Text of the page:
Well, I’m sure none of my nitpicking matters to Miss Fisher fans! You’re in it for the fun of the story, and yes, it’s a fun mystery romp with a dash of romance. As a movie, it can stand alone for those not familiar with the TV series and could even be a good entry point. One could go back and watch the series after seeing the film. There are only a few — just enough? not quite enough? — references to the TV series plotlines that newbies won’t get and that insiders will appreciate. Mostly, this is a solid female-lead adventure story, and we don’t have enough of those.
What do you think of the costumes in Miss Fisher and the Crypt of Tears?
Could you review The Aspern Papers?
I have plans to watch it, so we’ll see!
I watched this when it came out on Acorn last year. I remember liking it, but I think the costumes in the TV series were better (I’m looking at you, sweater with the big P.F. on it). :)
I always thought a full length feature would be set in the 1930s bc the last couple of books – yes I know it’s books – we’re set in the latter part of 1929 AND I thought that the last episode of the show was set in 1929. Dot getting married to Hugh. Ergo the 1930s influence on the dress in the film didn’t bother me and showed the progression of time. What I did like was the ending with Jack. Hopefully another film will be made.
That leaves just one other 20s piece, the Frankie Drake Mysteries. Would love to see a crossover. FD already had an episode that featured Agatha Christie. One of the local PBS channels is re-running some later Poirots, and Murdoch Mysteries is back with new episodes. Since they move forward a year each season, they could catch up to Misses Fisher and Drake soon. Interesting that Australia didn’t follow America and Canada’s absurd plunge into prohibition. I saw Miss Fisher on Netflix awhile ago.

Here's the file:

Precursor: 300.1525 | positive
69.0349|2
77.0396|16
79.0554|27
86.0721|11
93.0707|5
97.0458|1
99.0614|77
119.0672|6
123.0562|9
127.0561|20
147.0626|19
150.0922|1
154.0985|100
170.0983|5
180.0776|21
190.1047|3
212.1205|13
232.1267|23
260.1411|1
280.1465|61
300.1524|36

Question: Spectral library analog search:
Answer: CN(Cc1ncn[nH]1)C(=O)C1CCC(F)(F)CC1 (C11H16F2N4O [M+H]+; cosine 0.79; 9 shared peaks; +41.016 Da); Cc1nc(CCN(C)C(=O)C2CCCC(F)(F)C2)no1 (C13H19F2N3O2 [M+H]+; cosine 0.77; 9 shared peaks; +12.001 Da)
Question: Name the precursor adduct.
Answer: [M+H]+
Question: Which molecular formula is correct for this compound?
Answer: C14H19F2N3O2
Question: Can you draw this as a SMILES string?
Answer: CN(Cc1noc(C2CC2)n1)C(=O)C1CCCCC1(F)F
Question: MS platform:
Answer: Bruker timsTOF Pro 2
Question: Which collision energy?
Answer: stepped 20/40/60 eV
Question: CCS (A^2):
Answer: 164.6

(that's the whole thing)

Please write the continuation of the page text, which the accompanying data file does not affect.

Unfortunately, Frankie Drake’s season 4 (now airing) will be it’s last!
I loved her silver sparkly evening gown, as the bodice was a classic Egyptian fabric from the 1920s, called Tulle bi telli (also known as assuit). It was very popular in the 1920s, then fell out of favor, and when they started to try to make it again, most of the people who knew how had died or forgotten how to make it. So the old stuff is treasured and very expensive (pretty pictures and more details here: https://www.kathryngauci.com/blog-35-tulle-bi-telli-shimmering-fabric-assuit/)